The report notes that in general cities which performed well in this year’s index had strong local economies, and strong environmental and safety credentials. It also notes that the pandemic has caused a shift in public priorities, with people wanting to be more connected with their local communities and to live in greener, fairer places. Members will be aware of the effects of the pandemic in Belfast, and efforts by the Council to address the impact on our communities and businesses, including the delivery of the DfC Covid Recovery Revitalisation Programme and via Belfast: Our Recovery plan. The report has found that the shift in public priorities has also altered the growth prospects of cities and regions as people change how and where they want to work and live, with small and provincial cities benefitting more in the context of the levelling up agenda. This provides an opportunity for Belfast in terms of its desire to attract and retain residents in the city to deliver on our Belfast Agenda ambitions including to attract 66,000 new residents by 2035.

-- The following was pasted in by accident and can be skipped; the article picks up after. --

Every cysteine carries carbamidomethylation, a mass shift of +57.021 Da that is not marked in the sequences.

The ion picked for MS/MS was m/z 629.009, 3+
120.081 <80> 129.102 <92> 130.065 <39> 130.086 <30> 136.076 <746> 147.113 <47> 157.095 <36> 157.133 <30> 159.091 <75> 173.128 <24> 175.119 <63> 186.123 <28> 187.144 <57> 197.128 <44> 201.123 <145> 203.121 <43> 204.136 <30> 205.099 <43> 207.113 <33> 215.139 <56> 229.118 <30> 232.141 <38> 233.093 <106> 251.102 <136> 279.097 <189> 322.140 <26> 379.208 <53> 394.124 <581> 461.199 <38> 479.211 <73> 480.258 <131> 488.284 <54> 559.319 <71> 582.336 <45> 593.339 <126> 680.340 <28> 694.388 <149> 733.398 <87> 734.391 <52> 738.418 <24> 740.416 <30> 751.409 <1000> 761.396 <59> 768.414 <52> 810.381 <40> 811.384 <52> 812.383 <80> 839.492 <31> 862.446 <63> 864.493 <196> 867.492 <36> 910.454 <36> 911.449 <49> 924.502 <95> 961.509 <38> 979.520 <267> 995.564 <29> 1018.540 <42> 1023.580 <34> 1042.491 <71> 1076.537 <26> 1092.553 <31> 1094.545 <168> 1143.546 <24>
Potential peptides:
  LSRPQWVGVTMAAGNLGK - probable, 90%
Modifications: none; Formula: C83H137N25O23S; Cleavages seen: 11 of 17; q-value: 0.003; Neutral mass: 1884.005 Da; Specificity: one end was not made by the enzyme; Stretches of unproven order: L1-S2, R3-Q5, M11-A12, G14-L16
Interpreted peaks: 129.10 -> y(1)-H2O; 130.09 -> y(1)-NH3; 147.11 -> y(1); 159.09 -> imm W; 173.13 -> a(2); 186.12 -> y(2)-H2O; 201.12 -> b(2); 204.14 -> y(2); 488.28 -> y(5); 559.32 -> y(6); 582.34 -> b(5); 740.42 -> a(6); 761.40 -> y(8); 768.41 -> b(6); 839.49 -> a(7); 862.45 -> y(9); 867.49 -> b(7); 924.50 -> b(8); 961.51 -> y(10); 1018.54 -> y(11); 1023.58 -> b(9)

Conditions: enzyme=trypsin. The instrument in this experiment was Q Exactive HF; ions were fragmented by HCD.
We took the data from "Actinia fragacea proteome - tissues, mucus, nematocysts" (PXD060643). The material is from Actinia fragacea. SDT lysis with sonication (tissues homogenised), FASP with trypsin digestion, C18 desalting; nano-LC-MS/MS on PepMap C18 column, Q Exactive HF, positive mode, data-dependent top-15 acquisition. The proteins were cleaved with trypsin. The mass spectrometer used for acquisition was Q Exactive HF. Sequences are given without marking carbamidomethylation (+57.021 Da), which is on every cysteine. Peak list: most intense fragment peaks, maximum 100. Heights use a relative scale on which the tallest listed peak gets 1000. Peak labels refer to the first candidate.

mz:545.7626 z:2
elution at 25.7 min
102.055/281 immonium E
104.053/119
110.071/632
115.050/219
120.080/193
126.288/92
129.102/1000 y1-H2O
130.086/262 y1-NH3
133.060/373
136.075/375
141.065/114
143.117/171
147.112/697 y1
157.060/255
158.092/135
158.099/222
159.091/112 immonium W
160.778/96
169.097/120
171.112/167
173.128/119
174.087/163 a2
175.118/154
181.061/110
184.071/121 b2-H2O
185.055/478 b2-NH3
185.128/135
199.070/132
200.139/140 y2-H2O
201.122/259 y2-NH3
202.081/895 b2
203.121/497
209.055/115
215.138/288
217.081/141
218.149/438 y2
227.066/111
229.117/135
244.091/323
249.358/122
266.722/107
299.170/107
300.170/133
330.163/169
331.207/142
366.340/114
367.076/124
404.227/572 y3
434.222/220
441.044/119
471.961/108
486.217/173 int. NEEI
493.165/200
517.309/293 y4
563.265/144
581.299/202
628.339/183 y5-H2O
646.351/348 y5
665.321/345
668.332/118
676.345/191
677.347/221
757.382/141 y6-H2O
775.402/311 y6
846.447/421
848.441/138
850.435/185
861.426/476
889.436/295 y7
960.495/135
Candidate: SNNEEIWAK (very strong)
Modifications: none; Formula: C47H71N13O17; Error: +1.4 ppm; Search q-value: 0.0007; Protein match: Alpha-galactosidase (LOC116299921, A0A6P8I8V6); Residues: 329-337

The report tracks regional and city recovery across different demographic and societal groups including young workers, ethnic groups, and women, however it does not publish the breakdown per city and region.
The report also proposed four key areas for cities and regions to consider as they develop Levelling Up plans and continue to address economic recovery. In order to secure a fairer economic recovery and build sustainable growth it highlights that local and central government and the private sector should focus on the following:
1. Levelling up and the reality of regional inequality
2. Capitalising on growth outside the larger metropolitan cities
3. Driving social mobility and addressing intergenerational inequality
4. Green growth to provide the basis for all future action